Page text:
Two day workshop: Flexible programming of MCMC and other methods for hierarchical and Bayesian models

April 19, 2018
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(This article was first published on R – NIMBLE, and kindly contributed to R-bloggers)

We’ll be giving a two day workshop at the 43rd Annual Summer Institute of Applied Statistics at Brigham Young University (BYU) in Utah, June 19-20, 2018.

Abstract is below, and registration and logistics information can be found here.

This workshop provides a hands-on introduction to using, programming, and sharing Bayesian and hierarchical modeling algorithms using NIMBLE (r-nimble.org). In addition to learning the NIMBLE system, users will develop hands-on experience with various computational methods. NIMBLE is an R-based system that allows one to fit models specified using BUGS/JAGS syntax but with much more flexibility in defining the statistical model and the algorithm to be used on the model. Users operate from within R, but NIMBLE generates C++ code for models and algorithms for fast computation. I will open with an overview of creating a hierarchical model and fitting the model using a basic MCMC, similarly to how one can use WinBUGS, JAGS, and Stan. I will then discuss how NIMBLE allows the user to modify the MCMC – changing samplers and specifying blocking of parameters. Next I will show how to extend the BUGS syntax with user-defined distributions and functions that provide flexibility in specifying a statistical model of interest. With this background we can then explore the NIMBLE programming system, which allows one to write new algorithms not already provided by NIMBLE, including new MCMC samplers, using a subset of the R language. I will then provide examples of non-MCMC algorithms that have been programmed in NIMBLE and how algorithms can be combined together, using the example of a particle filter embedded within an MCMC. We will see new functionality in NIMBLE that allows one to fit Bayesian nonparametric models and spatial models. I will close with a discussion of how NIMBLE enables sharing of new methods and reproducibility of research. The workshop will include a number of breakout periods for participants to use and program MCMC and other methods, either on example problems or problems provided by participants. In addition, participants will see NIMBLE’s flexibility in action in several real problems.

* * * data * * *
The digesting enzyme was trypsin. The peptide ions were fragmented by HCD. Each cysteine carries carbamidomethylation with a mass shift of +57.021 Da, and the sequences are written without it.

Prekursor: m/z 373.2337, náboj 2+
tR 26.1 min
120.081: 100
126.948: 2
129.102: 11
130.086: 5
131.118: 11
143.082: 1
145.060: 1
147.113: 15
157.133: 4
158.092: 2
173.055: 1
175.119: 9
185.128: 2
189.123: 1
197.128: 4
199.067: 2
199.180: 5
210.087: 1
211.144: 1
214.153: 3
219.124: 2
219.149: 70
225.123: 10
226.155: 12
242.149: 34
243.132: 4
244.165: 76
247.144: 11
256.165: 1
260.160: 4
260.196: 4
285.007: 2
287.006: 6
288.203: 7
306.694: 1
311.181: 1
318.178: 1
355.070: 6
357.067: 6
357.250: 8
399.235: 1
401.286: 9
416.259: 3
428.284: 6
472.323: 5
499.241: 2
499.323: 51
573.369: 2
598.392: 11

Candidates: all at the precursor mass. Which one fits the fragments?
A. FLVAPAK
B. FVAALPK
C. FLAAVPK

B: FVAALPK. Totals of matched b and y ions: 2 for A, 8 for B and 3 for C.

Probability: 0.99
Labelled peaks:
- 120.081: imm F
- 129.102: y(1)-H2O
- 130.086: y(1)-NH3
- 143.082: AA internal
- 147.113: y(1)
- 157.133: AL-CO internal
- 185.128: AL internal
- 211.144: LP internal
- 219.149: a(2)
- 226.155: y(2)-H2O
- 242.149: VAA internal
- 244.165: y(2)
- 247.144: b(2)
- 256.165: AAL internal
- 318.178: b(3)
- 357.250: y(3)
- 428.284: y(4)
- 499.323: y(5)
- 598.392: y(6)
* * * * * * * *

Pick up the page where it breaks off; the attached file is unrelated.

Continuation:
To leave a comment for the author, please follow the link and comment on their blog: R – NIMBLE.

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